Storyboards, like the ones I mentioned when I covered Palau, are an artistic way to depict the folklore and stories of the Papua New Guinean tribes. However, in other similar carvings, they make use of colors and decorate it with other natural elements like beads, feathers, grass twine, and shells. They also carve designs into their canoes as decoration.

One thing that binds much of their art is nature and the land around them. A variety of plants and animals are important representations in their indigenous religious beliefs. And since they have hundreds of ethnic groups and languages, there are hundreds of religious and artistic variations as well. The Sepik River Valley is one of the main areas in the country that has very deep traditional arts customs.
by Mathias Kauage
As far as modern artists go, there are several who have been quite successful in their field: Larry Santana (painter), Timothy Akis (batik, pen/ink drawings), and Mathias Kauage (woodcuts, drawing, painting; awarded Order of the British Empire for his contributions to Papua New Guinean art).
by Timothy Akis
Literature in Papua New Guinea on a whole really didn’t take off until the 1960s. The large part of literature up until the 20th century was of an oral tradition. With colonization and the introduction/establishment of English, it began to also be included as a language of communication. However, most writers write in both English and one of the many local languages spoken here.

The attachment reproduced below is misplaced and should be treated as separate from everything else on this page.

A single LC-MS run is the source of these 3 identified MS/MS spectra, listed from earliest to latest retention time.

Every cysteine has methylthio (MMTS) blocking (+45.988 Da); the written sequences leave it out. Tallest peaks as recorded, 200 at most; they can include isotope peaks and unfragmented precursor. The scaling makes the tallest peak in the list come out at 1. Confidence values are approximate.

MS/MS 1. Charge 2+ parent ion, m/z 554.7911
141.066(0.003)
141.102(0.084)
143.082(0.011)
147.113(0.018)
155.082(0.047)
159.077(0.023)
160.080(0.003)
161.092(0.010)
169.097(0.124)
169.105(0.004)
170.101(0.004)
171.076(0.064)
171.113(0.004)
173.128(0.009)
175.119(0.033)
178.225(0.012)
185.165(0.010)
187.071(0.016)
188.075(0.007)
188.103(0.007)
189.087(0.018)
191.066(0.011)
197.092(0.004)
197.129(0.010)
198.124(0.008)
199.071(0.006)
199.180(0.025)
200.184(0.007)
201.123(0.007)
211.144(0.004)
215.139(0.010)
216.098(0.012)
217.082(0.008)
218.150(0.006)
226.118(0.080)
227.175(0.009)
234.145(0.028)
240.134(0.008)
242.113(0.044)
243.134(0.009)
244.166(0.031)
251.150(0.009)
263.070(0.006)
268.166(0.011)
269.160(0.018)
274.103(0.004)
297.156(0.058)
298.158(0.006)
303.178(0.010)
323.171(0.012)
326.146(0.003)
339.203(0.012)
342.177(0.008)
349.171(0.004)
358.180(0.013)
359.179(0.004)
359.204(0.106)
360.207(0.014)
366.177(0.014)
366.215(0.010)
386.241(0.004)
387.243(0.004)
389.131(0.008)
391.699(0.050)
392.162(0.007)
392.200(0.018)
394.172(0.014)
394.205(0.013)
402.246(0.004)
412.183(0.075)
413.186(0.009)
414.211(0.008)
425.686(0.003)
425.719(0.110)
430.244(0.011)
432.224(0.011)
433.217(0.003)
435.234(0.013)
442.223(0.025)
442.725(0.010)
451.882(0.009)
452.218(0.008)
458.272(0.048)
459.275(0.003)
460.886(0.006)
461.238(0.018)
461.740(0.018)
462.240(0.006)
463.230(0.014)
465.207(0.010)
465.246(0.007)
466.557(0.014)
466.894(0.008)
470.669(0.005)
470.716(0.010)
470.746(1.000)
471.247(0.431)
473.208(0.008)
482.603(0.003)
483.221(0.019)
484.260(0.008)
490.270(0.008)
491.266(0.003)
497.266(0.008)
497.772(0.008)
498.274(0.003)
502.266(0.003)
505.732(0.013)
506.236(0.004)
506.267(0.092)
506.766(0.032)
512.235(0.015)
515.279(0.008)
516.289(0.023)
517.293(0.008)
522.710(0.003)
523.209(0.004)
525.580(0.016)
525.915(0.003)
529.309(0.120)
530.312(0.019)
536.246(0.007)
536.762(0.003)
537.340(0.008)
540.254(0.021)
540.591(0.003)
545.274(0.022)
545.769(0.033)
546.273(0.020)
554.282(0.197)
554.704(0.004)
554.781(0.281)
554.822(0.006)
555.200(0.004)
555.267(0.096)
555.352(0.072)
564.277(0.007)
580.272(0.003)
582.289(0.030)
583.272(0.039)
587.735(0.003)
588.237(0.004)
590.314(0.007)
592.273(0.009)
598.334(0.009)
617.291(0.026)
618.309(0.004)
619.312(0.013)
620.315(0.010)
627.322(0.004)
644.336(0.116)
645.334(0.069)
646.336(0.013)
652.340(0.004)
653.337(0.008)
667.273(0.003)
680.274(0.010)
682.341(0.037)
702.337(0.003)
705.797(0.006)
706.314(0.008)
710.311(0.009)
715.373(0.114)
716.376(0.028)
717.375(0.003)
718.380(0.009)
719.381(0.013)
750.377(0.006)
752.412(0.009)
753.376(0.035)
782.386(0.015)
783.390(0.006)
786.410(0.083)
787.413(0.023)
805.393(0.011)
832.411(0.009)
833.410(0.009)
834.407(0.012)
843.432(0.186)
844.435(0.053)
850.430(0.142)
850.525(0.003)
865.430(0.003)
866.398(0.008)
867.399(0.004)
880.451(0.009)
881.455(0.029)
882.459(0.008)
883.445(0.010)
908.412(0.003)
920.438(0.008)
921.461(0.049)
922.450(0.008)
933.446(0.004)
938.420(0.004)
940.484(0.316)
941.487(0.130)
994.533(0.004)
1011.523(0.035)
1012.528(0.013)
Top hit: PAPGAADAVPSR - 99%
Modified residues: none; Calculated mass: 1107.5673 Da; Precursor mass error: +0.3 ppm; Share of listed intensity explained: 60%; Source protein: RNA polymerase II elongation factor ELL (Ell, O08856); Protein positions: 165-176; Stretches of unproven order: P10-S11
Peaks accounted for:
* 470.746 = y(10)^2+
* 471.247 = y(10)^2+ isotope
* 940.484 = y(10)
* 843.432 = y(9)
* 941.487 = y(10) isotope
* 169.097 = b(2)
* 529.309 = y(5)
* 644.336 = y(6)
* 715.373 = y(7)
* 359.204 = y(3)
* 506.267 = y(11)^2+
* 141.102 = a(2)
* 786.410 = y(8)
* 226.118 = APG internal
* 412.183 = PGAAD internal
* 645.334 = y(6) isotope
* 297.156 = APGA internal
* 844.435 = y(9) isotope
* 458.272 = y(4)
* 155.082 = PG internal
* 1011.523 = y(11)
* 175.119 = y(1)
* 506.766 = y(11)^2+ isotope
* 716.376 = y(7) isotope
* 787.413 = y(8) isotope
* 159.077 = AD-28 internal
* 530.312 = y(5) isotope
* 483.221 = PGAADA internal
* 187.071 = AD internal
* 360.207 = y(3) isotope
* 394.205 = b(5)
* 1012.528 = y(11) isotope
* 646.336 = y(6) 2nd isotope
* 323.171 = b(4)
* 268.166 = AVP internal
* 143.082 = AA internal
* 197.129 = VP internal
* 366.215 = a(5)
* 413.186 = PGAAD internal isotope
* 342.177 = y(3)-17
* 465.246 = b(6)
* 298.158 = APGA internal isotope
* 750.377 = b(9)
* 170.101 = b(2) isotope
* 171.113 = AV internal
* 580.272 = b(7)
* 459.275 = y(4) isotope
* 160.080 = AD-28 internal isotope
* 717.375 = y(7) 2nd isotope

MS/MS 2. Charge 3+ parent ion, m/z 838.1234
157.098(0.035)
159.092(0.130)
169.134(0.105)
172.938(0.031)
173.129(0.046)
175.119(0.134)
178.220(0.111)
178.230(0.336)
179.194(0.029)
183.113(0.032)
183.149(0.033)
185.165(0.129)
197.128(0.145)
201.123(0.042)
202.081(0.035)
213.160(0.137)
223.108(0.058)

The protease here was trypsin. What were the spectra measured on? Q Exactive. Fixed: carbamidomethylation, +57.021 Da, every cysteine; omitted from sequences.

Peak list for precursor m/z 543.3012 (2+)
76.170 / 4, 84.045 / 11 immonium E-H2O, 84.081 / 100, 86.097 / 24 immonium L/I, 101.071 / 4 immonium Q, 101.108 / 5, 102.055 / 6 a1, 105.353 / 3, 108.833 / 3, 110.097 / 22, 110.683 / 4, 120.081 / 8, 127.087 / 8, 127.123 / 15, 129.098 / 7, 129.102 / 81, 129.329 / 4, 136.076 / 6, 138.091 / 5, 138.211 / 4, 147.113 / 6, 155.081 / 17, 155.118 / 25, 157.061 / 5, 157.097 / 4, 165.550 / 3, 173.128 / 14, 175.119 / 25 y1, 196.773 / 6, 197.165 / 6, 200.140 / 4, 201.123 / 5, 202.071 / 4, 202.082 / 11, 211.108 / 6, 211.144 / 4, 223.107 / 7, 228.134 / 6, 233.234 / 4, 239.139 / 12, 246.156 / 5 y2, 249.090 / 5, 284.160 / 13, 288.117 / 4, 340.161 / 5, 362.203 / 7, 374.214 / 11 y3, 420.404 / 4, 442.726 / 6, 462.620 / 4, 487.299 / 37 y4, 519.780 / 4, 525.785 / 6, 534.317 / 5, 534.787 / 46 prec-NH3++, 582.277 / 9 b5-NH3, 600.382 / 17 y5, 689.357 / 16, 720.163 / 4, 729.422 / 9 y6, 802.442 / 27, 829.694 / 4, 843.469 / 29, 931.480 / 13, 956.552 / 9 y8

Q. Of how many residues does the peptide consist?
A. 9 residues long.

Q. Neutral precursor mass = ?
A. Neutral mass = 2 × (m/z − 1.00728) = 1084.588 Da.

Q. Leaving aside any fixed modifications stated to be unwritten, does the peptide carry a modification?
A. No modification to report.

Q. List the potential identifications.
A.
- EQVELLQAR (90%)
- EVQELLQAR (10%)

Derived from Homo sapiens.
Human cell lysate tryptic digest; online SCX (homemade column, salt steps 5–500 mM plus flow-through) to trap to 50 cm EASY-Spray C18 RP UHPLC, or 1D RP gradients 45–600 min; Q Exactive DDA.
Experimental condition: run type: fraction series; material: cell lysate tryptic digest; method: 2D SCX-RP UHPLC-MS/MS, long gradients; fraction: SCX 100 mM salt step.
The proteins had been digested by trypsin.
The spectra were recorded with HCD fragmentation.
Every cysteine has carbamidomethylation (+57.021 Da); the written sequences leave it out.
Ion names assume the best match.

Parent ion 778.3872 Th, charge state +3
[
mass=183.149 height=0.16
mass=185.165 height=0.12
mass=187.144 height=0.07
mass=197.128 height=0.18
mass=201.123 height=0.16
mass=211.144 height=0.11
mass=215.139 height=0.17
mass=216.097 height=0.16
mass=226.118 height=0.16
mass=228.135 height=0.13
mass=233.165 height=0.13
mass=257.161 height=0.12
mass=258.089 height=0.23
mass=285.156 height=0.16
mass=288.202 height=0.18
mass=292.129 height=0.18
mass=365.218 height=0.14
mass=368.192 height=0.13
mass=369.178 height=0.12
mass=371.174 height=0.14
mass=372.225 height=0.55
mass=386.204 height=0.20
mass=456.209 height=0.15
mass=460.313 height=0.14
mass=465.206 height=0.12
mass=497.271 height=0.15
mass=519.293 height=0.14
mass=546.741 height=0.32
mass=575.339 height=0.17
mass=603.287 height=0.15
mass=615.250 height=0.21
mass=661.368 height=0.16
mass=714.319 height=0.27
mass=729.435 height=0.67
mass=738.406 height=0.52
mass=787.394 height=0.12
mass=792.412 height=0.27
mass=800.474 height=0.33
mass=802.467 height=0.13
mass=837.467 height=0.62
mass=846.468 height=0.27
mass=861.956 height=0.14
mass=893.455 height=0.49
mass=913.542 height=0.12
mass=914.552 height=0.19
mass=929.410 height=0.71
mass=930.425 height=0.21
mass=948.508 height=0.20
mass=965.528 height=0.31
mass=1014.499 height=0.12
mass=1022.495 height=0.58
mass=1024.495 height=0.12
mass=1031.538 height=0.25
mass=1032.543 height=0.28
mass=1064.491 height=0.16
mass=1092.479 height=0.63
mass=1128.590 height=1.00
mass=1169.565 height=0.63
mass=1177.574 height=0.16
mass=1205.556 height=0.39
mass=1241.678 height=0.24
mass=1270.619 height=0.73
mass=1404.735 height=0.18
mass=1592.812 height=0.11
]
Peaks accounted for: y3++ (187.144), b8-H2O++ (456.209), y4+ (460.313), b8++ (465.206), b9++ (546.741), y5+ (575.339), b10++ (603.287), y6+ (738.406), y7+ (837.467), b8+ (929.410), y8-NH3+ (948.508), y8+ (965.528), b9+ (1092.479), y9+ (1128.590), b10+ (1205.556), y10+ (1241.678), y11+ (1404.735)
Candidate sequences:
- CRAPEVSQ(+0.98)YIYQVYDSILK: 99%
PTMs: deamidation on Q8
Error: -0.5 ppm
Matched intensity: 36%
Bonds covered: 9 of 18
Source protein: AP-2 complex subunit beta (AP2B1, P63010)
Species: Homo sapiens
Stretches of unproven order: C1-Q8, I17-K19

Ulli Beier
Ulli Beier, a Jewish German writer and academic, helped establish creative writing courses and promote (or encourage, rather) Papua New Guinean literature. (He actually worked quite a bit doing similar literary projects in Nigeria.) Besides teaching at the university level and setting up a small poet society, he also helped establish the literary magazine Kovave. This magazine made it easier for up-and-coming writers to get noticed and published, like writer John Kasaipwalova (known for his satirical plays).